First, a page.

- Specialized 9-1-1 networks route 9-1-1 calls and ancillary information, such as the caller’s telephone number and location, from the TSP’s originating network to the appropriate local PSAP. They provide enhanced functionality and reliability while reducing the risk of congestion for emergency communications, since they carry only 9-1-1-related traffic. These networks are currently provided and maintained by incumbent local exchange carriers (ILECs), also known as 9-1-1 network providers.Footnote 4
- The local PSAPs to which 9-1-1 calls are finally routed use their own internal systems to receive 9-1-1 calls. They are the organizations that receive caller information and dispatch emergency responders such as fire, police, and ambulance.
- There are generally three types of PSAPs:
- primary PSAPs first receive a 9-1-1 call and either dispatch emergency responders or transfer the call to another agency for dispatch;
- secondary PSAPs are a type of dispatch emergency responder to which a primary PSAP can forward a 9-1-1 call; and
- backup PSAPs serve as fallback contact centres in the event of a planned outage, call overflows, or a catastrophic event.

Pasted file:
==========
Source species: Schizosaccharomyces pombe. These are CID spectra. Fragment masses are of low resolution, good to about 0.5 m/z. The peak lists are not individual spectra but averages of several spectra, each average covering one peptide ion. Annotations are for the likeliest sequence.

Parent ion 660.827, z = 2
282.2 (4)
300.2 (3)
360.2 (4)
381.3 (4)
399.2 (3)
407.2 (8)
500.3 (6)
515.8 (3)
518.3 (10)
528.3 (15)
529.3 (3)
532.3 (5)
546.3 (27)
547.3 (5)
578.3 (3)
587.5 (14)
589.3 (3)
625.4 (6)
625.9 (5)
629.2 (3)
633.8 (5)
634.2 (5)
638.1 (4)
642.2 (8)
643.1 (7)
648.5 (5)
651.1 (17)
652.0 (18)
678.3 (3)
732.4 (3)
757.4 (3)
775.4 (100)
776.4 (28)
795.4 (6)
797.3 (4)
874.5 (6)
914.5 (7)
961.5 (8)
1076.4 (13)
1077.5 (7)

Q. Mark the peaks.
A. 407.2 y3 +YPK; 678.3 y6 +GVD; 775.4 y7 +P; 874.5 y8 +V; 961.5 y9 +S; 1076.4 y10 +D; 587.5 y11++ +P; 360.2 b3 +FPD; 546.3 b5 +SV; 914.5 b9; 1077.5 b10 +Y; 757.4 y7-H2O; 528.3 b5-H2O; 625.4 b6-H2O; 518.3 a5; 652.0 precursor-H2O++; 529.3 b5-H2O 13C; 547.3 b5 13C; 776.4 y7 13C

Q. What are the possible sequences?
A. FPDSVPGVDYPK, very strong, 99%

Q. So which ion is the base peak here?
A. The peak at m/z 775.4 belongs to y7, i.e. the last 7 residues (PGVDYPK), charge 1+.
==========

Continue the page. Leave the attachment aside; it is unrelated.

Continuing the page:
- PSAPs can take on more than one role: a primary PSAP can also be a secondary PSAP and a primary or secondary PSAP can serve as a backup of another primary or secondary PSAP. These multiple roles can be on a permanent or temporary basis, depending on the operational need.
- Provincial and territorial governments are responsible for emergency responders and for establishing and managing PSAPs. In many cases, these governments have delegated responsibility for PSAPs and emergency responders to municipalities. The Commission therefore does not determine internal policies, procedures, and standards for these organizations, although there exists national collaboration and coordination through the CRTC Interconnection Steering Committee’s (CISC) Emergency Services Working Group (ESWG) for policies, procedures, and standards that are directly related to the services provided by TSPs and 9-1-1 network providers.Footnote 5